Language Arts

There's some framing narrative here about all this being work assignments for a company whose mandate appears to be the betterment of society through language clarity, but it's bland beyond belief. The stakes are low to the point of non-existence. I'd like to say that it was bland enough that I could do without it, but, thinking about it, that's not true. I don't think I'd have gotten into the game at all without that framing narrative and the NPCs being all low-key friendly.

And what is the game itself? It's basically about sorting letter tiles by setting up condition/action rules for moving them around.

I actually enjoyed this a lot more than either that premise or my views on the framing narrative would suggest. I guess I just like puzzles, and these got pretty challenging. At least for me, the challenge engaged me to the point where it no longer mattered why we were doing them in the first place.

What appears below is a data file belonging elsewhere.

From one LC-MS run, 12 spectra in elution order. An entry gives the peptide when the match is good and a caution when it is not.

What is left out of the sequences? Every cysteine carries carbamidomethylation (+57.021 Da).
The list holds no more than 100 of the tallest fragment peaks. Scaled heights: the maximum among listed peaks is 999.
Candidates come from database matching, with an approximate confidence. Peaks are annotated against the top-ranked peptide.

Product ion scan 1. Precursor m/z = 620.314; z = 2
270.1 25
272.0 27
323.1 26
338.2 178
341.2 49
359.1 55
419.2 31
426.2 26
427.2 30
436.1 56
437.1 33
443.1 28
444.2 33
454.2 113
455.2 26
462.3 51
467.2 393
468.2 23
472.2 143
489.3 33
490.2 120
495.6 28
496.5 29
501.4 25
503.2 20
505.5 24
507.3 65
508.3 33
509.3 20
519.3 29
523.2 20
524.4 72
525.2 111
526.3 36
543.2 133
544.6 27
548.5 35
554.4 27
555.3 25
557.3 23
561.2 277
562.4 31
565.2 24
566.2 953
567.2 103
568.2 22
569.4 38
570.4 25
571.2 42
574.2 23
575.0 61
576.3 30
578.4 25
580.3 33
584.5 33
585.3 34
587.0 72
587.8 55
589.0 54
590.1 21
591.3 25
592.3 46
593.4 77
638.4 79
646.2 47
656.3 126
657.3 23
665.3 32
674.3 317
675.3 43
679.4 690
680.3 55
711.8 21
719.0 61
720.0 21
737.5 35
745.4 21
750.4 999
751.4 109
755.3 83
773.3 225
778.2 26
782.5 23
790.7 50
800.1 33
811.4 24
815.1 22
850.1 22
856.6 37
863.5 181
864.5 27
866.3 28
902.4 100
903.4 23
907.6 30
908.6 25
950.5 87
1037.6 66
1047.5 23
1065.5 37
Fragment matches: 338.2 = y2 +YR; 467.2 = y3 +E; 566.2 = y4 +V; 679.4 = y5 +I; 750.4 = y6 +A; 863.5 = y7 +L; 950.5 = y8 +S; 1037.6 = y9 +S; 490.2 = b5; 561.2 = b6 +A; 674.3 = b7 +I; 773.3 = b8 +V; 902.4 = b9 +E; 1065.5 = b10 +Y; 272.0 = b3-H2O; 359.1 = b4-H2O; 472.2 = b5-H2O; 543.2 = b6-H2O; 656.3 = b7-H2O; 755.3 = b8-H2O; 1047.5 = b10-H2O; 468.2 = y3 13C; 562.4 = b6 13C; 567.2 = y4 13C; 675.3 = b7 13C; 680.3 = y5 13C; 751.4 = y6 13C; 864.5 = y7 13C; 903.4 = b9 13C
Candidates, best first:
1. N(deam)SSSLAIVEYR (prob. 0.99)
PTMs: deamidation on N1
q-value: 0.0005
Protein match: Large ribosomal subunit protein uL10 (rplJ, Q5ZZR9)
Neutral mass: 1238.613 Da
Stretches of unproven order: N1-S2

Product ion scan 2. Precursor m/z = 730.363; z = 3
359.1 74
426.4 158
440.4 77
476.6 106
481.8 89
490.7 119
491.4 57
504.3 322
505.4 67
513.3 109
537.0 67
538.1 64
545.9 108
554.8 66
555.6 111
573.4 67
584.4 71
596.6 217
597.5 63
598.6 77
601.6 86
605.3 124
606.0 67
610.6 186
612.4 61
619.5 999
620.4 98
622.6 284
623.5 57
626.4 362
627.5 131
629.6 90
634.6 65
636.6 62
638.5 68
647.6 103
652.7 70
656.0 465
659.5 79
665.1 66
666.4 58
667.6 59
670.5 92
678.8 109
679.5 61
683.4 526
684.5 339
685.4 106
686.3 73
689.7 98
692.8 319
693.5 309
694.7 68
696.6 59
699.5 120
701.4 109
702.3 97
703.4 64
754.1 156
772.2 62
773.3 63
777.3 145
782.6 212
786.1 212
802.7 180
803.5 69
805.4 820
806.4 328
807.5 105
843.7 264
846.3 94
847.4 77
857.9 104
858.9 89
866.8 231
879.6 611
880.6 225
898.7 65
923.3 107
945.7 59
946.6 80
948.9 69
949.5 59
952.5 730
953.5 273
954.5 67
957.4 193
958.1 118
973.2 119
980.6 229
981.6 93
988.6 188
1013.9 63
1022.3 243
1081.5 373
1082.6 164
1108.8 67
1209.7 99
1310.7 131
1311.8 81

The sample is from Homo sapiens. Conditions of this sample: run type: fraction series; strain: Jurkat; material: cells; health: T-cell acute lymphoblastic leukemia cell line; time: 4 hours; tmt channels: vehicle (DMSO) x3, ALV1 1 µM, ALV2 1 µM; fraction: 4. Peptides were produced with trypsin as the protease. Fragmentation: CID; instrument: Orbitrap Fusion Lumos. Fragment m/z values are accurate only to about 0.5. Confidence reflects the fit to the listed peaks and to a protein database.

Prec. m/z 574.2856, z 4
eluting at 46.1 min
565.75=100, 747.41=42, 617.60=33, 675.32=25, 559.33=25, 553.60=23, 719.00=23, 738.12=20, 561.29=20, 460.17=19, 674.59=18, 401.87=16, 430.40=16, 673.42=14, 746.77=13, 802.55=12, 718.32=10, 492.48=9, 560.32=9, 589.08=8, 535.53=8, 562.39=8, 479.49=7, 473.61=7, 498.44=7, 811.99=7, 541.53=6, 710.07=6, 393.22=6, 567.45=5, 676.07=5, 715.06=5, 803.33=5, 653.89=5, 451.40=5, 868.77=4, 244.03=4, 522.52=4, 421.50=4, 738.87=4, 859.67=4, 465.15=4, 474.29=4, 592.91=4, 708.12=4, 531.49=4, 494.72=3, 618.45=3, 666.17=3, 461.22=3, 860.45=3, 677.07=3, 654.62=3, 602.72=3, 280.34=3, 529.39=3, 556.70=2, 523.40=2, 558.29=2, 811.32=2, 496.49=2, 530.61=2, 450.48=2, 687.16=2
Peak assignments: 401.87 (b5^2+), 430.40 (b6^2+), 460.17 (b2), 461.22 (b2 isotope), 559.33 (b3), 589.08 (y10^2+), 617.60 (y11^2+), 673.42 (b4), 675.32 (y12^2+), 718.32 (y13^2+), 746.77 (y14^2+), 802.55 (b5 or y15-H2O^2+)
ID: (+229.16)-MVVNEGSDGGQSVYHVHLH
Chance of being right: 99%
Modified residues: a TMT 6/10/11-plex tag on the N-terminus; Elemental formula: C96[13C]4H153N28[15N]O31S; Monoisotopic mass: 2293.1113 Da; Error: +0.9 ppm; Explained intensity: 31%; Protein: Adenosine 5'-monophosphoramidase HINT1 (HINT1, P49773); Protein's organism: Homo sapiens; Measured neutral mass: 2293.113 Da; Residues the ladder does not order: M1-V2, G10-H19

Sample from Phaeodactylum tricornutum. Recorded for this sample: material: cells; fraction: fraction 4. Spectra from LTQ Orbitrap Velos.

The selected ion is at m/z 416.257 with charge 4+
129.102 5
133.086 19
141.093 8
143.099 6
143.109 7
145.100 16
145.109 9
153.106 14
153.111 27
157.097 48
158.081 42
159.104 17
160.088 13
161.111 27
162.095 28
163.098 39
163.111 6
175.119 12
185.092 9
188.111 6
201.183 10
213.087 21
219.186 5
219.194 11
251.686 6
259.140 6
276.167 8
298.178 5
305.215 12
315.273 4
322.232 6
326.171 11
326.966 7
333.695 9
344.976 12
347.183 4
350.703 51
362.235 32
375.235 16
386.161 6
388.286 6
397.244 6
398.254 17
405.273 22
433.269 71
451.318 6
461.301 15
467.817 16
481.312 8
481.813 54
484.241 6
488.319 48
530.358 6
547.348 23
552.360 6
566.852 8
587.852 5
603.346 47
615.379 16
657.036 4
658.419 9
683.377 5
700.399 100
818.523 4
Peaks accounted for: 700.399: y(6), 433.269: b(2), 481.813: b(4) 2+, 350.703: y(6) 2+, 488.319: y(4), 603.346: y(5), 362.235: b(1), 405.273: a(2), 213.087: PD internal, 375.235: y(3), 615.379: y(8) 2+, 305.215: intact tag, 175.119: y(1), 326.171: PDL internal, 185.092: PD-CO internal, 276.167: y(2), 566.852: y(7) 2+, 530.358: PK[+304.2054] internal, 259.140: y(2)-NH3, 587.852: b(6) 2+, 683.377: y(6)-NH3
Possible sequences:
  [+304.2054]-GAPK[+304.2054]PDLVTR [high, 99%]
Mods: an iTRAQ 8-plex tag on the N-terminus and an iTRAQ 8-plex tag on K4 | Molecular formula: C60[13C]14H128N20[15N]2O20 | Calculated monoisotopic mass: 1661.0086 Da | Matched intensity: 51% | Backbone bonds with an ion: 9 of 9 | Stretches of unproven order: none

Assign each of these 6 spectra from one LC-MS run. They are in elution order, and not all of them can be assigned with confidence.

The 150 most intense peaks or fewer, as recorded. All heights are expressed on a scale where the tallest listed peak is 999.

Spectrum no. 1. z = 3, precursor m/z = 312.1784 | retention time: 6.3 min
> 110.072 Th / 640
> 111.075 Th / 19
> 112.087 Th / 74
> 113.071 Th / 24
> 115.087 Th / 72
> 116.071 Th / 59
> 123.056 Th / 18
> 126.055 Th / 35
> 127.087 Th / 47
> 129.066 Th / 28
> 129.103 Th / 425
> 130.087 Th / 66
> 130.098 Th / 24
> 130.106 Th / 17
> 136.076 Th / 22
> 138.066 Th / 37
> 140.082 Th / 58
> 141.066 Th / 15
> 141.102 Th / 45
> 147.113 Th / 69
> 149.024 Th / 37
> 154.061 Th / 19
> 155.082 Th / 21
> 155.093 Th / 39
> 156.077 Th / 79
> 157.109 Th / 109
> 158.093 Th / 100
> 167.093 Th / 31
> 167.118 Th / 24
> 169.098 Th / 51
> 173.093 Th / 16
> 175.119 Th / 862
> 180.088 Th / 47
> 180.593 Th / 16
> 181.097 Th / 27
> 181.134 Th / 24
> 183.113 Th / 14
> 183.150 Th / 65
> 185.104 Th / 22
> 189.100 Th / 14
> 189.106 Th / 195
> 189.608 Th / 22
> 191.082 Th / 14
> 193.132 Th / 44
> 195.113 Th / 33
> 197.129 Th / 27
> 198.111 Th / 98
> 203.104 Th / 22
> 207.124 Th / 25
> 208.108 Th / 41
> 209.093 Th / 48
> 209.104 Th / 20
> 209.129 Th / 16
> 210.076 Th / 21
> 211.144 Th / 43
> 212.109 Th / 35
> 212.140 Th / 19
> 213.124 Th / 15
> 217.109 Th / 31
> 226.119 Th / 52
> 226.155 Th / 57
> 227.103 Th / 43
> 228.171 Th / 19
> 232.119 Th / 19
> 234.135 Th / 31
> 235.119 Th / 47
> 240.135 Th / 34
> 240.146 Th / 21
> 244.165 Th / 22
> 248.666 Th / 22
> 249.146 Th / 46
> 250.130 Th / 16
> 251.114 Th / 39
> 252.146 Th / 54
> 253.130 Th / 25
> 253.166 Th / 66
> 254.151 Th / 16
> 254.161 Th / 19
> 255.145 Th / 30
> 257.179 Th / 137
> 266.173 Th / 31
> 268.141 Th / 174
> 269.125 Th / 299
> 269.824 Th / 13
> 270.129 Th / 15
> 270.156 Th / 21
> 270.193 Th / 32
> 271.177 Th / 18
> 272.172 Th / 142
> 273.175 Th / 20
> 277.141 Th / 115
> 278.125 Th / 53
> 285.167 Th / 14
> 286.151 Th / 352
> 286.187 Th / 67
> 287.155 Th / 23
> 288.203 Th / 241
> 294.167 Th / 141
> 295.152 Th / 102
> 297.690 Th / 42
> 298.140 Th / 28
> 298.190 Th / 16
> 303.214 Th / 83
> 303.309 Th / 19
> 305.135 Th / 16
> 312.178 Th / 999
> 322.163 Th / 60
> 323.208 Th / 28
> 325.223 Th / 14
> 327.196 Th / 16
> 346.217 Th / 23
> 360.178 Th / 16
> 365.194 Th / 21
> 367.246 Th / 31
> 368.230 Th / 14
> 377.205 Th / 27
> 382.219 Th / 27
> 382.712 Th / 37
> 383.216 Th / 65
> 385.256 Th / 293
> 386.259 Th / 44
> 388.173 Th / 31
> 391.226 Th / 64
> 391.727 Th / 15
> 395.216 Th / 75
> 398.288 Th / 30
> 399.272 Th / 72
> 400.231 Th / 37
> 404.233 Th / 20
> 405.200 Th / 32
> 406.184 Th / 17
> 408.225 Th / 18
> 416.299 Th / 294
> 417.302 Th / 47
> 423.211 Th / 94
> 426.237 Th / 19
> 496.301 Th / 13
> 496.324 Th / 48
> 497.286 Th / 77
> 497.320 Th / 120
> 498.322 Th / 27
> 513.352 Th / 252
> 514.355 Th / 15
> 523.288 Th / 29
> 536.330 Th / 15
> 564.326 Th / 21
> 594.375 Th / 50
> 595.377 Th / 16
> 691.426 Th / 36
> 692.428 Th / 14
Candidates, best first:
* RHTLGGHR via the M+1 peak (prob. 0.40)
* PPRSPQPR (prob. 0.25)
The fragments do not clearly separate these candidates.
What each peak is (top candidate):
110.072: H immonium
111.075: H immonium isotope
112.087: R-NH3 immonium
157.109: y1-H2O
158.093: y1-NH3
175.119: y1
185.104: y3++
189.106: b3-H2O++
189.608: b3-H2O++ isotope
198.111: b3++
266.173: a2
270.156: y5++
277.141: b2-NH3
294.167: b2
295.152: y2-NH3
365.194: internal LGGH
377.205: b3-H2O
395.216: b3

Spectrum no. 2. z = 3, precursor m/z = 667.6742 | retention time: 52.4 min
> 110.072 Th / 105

I do wish there were a simple way to restart the game from the very beginning, though. Once we've done the introduction where they ask you for your name, you can never go back except directly to a past puzzle. It rather highlights how much this is all about the puzzle, and the framing narrative is really more of a peanut gallery commenting on your progress.

(I also object to the bit about "proper American spelling". I mean "proper" and "American spelling"? That's an oxymoron.)

If this were breakfast, it would be a Cajun chicken wrap with black filtered coffee. The chicken is delicious, if a little spicy for some. No one cares about the pita that makes it possible to eat it as a wrap in the first place.